Police arrest husband of Chula Vista woman who went missing in January
Nine months after a Chula Vista, Calif., mother disappeared, police on Tuesday announced the arrest of her husband in connection with the case.
Larry Millete was arrested on suspicion of murder in the disappearance of his wife, Maya “May” Millete.
For the record:
2:52 p.m. Oct. 21, 2021This story previously misidentified the missing woman as Maya “May” Millete. Her name is May “Maya” Millete. The Union-Tribune regrets the error.
Few other new details were released. Police scheduled a news conference for 3:30 p.m. Tuesday.
May Millete was last seen Jan. 7 in the home in eastern Chula Vista, south of San Diego, that she shared with her husband and their children. Her family has said she stopped responding that day to a family text chain, and a few days later missed a planned family trip to Big Bear to celebrate her eldest daughter’s birthday.
Authorities previously named Larry Millete, 39, as a person of interest in the case.
On Tuesday afternoon, Chula Vista police and other agencies surrounded the couple’s home.
Leticia Krawcion, who lives nearby, was driving home about 12:15 p.m. when she saw several police vehicles, including an armored SWAT vehicle, heading to the home. When officers gathered outside the home, they announced themselves with a loudspeaker and fired flash-bang munitions, she said.
She said she saw officers walk out of the home with a man in handcuffs, though she could not identify him.
“It makes me feel some kind of comfort for their family,” knowing that a suspect was in custody, Krawcion said.
Millete, a contract specialist with the Navy and mother of three children, was 39 when she disappeared. Her family later told the San Diego Union-Tribune that she had been having marital problems with her husband of 21 years. On the day she disappeared, she had gone to a divorce attorney’s office and filled out a client intake form, an attorney working on behalf of her family has said.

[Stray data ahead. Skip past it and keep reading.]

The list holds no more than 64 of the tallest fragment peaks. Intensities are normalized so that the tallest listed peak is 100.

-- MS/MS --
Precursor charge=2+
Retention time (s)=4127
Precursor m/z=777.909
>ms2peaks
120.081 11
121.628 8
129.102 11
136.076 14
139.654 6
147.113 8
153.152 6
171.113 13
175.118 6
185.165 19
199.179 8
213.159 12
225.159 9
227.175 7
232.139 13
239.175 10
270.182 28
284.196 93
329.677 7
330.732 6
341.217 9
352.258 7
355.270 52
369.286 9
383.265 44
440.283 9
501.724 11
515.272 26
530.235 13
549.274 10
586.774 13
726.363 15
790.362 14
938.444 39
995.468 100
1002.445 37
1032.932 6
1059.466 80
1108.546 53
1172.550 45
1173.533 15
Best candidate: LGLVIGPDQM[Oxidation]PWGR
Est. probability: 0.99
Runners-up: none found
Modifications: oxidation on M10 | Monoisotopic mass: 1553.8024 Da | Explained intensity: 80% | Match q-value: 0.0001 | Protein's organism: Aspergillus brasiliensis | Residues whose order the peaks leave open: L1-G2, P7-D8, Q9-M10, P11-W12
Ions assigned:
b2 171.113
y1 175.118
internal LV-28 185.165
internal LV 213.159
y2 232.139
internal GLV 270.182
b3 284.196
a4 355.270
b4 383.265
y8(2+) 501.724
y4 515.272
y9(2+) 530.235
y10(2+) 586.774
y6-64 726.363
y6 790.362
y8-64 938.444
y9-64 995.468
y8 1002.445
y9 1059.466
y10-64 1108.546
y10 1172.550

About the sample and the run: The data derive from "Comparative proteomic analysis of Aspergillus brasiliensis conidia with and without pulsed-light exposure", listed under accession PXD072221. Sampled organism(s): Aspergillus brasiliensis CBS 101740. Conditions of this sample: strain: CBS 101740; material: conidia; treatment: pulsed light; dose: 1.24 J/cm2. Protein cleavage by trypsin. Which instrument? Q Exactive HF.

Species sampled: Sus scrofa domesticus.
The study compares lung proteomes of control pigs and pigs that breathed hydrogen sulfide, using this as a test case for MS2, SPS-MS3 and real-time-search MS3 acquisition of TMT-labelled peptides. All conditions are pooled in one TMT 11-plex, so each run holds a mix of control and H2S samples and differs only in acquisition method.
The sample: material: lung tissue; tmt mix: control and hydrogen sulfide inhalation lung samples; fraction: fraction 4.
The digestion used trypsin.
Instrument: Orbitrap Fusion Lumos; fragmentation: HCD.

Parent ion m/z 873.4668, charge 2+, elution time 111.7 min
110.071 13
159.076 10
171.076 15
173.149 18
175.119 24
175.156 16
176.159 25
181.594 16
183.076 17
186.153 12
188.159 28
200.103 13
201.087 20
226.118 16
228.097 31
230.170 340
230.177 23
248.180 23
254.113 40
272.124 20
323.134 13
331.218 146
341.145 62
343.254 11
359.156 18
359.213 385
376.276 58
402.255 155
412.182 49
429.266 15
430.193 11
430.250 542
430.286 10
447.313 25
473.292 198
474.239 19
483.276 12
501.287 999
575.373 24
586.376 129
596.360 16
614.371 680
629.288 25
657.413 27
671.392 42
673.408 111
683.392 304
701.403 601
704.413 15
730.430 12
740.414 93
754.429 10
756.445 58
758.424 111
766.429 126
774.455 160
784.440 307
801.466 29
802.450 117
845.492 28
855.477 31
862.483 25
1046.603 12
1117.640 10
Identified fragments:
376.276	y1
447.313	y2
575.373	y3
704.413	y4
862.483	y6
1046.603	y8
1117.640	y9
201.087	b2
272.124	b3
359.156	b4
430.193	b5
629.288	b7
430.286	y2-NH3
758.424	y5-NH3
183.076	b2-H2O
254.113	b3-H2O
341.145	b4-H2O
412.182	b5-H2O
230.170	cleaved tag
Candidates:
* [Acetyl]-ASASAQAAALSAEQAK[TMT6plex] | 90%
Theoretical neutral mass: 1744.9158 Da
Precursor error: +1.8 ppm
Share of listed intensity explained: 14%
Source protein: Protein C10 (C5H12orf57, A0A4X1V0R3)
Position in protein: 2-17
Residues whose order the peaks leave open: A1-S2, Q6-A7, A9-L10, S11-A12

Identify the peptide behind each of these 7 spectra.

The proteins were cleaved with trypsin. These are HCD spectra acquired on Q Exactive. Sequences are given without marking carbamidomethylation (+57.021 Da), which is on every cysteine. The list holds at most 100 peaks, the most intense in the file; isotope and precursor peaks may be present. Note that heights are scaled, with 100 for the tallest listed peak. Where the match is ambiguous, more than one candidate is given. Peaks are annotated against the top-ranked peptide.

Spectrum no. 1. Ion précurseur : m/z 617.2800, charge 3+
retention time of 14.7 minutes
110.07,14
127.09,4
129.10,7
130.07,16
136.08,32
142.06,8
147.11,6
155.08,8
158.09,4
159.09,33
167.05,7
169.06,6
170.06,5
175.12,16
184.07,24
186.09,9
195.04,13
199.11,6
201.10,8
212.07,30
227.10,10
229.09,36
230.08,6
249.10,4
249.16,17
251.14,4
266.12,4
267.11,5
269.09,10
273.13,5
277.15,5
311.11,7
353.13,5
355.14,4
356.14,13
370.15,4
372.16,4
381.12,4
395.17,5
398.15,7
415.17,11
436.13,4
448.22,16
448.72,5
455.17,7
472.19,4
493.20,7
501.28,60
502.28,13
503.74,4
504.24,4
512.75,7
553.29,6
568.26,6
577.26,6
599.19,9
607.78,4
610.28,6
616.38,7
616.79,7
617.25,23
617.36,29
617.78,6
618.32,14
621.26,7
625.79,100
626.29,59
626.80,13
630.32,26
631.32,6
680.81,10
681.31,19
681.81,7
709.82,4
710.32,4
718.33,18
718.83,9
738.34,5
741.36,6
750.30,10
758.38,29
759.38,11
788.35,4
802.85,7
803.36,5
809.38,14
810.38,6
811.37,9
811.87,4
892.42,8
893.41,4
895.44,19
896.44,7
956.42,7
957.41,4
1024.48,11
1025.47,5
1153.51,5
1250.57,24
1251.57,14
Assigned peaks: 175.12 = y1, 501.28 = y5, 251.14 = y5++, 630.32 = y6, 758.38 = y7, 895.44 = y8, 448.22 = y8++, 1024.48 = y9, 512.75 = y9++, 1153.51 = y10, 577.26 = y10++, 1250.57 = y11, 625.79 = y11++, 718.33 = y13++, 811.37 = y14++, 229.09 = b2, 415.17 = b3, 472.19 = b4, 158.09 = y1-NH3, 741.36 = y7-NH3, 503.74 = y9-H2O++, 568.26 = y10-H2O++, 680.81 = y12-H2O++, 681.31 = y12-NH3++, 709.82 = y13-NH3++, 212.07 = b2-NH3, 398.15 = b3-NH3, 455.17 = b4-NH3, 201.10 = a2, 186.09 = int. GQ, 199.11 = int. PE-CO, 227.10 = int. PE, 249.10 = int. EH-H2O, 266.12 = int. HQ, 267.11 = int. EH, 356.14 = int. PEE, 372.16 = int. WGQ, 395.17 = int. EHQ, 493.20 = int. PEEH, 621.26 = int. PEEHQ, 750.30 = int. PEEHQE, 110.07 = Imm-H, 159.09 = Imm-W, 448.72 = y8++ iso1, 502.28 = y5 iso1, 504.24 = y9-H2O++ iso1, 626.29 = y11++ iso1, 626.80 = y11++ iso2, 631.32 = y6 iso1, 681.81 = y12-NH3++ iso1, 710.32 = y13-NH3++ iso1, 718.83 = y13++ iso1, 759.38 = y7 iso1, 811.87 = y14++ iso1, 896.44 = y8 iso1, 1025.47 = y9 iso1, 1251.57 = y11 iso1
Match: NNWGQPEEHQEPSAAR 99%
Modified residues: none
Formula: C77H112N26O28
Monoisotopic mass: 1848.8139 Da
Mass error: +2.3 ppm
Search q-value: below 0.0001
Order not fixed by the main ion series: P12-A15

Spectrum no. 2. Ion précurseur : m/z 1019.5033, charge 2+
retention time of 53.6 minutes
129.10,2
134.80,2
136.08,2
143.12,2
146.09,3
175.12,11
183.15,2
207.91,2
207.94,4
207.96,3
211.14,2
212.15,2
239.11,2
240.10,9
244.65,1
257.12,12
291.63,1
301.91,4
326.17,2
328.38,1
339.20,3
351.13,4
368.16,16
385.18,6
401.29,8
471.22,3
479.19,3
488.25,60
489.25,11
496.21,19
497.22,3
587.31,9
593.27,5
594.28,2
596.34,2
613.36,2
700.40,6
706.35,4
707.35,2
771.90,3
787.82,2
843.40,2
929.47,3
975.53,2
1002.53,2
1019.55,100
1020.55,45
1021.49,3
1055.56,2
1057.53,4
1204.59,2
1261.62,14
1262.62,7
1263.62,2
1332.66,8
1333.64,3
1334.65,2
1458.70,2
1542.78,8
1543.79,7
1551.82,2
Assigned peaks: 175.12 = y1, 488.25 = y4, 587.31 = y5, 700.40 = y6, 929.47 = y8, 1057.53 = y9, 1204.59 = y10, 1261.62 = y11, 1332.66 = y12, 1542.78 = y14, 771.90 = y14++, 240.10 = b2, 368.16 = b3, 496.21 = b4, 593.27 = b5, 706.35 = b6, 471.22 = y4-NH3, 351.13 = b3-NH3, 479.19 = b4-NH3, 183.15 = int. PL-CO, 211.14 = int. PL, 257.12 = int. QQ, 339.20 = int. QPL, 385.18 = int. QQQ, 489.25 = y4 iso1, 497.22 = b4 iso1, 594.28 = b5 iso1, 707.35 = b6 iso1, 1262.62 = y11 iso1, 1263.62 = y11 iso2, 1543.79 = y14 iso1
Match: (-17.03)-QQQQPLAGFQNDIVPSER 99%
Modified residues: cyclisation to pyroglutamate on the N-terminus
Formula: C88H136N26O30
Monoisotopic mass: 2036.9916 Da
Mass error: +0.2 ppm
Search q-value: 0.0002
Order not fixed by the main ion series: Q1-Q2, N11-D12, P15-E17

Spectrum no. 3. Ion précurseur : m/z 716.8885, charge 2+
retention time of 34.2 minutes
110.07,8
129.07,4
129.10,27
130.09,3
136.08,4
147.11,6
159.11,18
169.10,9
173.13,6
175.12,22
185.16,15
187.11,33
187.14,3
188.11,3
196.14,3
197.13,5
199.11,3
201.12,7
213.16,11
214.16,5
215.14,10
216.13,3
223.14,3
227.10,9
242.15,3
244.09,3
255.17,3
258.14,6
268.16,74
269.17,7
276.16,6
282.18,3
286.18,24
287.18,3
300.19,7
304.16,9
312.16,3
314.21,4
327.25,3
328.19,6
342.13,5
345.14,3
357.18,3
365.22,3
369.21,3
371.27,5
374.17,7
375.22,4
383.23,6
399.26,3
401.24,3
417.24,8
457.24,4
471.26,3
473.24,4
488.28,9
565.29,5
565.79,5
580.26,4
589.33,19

In April, police acknowledged that they were trying to determine whether a neighbor’s home security system captured the sound of gunshots the night she disappeared.
According to court records, a detective began looking at Larry Millete’s firearms records in April after officers seized three unregistered assault weapons. One was removed from the Milletes’ home and two were taken from the home of his uncle. In May, he was ordered to surrender at least 20 firearms and a cache of ammunition kept in his home and was told to not purchase any new weapons, court records show.
In an interview with ABC 10News a few days after his wife went missing, Larry Millete said he initially thought she had been picked up at the house by a friend, maybe to go wine tasting or hiking, but he became worried when she missed her daughter’s birthday.
“Trust me, I’ve been emotionally, physically, mentally drained,” he told the news station at the time. “No sleep, I’m not eating. ... The main thing is I can’t really think straight.”
Family members said he told them his wife had locked herself in a room after the couple had an argument. When family members were unable to contact her after a couple of days, they called police. Her car was parked outside the family’s home.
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